Friday, October 3, 2014
I am excited for my University of Mississippi and Oxford. This is a big weekend. ESPN Gameday is here, and our town of about 30,000 (including the university community) will swell to about 100,000 in anticipation of a great football game against Alabama. Law firms and law alums from all over the country will be here. Normally I would have taken the opportunity to meet with them, because I enjoy doing that, and it is an important part of my job.
This football Saturday, however, happens to be Yom Kippur. I will never forget that Sandy Koufax, not a very religious person, refused to pitch in the World Series on Yom Kippur. Arguably, that game was the most important game of his life, but he chose to honor something higher. He is my inspiration this weekend, and has been every year around this time. I will not be attending the game.
An easy fast, to those who are so inclined. Go Rebels!
Monday, September 29, 2014
Friday, September 19, 2014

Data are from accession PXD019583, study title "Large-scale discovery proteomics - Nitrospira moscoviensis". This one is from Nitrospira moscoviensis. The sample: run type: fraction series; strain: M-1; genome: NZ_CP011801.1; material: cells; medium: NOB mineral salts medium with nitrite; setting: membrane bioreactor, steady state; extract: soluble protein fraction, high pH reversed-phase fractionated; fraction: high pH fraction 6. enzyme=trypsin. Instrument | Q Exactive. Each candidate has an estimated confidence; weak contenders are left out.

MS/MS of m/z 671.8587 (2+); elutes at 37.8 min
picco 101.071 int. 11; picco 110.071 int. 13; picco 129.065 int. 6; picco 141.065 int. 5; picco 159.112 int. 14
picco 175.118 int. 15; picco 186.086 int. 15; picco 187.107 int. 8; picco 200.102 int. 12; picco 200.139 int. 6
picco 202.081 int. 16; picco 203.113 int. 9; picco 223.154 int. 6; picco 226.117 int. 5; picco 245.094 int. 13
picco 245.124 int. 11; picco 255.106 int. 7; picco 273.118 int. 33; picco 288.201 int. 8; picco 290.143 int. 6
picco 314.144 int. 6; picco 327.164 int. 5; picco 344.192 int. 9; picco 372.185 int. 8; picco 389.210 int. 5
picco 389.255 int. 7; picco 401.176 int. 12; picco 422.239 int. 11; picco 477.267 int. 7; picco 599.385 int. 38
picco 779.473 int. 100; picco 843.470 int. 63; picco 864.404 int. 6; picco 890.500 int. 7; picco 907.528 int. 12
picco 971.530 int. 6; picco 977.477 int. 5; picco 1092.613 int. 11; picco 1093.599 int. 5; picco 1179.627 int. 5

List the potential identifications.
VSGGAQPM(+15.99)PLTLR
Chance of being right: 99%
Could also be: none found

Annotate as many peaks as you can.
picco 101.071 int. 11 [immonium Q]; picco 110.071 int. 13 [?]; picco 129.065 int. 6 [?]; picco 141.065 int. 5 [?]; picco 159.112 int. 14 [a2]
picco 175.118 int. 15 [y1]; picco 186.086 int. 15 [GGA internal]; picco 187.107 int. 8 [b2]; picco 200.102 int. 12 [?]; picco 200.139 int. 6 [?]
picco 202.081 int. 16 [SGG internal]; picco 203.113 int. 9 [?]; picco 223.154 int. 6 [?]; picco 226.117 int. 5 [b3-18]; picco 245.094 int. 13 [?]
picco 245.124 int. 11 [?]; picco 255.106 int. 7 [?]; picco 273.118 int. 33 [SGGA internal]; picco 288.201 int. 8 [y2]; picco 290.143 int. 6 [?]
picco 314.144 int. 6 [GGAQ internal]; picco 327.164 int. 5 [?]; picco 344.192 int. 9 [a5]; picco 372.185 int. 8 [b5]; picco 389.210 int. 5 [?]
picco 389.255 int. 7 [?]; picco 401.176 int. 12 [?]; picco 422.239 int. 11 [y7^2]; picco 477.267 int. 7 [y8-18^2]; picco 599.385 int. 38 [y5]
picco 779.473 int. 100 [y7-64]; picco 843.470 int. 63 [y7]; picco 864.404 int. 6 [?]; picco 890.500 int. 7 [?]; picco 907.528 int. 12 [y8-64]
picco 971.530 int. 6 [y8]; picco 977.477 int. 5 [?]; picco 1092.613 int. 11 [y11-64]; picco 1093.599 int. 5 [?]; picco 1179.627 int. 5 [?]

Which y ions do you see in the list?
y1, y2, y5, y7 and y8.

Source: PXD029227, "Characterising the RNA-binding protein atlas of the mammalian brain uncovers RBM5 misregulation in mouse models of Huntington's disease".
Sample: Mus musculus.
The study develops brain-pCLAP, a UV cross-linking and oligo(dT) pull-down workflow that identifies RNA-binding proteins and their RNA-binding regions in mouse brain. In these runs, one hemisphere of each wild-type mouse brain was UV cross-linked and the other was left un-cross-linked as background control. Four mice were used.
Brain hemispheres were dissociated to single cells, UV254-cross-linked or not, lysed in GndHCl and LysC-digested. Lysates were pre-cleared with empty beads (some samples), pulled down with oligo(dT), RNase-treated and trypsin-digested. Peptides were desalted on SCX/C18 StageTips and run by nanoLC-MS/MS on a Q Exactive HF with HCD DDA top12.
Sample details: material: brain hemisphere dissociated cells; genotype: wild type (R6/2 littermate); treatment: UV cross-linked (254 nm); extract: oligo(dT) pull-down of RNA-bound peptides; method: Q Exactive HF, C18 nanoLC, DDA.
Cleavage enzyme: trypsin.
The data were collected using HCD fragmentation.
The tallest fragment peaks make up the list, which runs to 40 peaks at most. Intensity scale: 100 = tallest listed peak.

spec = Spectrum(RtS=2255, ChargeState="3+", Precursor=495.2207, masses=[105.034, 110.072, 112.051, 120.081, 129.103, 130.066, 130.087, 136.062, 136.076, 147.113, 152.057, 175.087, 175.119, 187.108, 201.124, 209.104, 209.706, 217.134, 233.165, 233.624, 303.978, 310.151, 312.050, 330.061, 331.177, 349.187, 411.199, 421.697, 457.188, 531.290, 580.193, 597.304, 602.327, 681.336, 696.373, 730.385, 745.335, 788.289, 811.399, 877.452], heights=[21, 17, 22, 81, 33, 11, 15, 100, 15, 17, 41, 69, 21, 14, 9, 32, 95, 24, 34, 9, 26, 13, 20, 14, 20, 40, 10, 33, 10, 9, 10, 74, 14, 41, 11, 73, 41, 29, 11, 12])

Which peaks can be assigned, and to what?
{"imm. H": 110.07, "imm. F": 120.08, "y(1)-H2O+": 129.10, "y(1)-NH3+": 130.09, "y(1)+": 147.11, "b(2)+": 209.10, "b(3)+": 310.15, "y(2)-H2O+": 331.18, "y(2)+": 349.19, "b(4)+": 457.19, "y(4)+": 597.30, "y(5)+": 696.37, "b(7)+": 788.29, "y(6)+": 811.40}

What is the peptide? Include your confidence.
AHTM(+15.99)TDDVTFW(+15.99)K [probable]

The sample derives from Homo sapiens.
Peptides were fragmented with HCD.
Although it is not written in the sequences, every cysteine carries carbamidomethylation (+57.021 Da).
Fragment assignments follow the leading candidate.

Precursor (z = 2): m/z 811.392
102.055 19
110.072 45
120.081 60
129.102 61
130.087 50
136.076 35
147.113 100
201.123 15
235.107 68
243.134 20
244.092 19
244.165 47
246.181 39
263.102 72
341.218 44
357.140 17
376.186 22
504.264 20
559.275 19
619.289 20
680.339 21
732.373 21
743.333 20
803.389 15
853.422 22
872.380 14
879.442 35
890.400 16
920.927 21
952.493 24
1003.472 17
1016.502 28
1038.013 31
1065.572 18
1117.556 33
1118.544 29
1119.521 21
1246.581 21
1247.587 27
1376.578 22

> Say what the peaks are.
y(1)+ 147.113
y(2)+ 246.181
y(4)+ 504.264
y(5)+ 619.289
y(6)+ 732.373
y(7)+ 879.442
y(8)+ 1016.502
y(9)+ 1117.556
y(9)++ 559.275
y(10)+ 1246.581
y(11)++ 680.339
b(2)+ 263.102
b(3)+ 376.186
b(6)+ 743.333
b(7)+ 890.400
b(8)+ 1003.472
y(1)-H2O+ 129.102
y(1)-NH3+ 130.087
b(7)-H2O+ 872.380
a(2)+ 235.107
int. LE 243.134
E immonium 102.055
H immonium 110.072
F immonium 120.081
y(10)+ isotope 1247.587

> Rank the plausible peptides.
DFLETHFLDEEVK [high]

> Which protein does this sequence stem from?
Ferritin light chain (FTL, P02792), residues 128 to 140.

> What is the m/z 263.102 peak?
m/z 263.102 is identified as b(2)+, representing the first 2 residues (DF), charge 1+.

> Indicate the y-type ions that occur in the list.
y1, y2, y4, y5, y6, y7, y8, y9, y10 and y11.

From the Charleston Post & Courier:
"Charleston School of Law founder Ed Westbrook has formed a nonprofit corporation to run the school, which he says would provide a viable alternative to selling it to the for-profit InfiLaw System. However, George Kosko and Robert Carr, the other two remaining founders who strongly support the sale to InfiLaw, are not inclined to go along with Westbrook's new plan."
Westbrook's plan is overwhelmingly supported by the faculty, alumni, and students at CSOL, as well as community leaders.
Saturday, September 13, 2014
This essay is by Dean Frank H. Wu, who is Chancellor & Dean of University of California Hastings College of the Law. It was originally published on LinkedIn.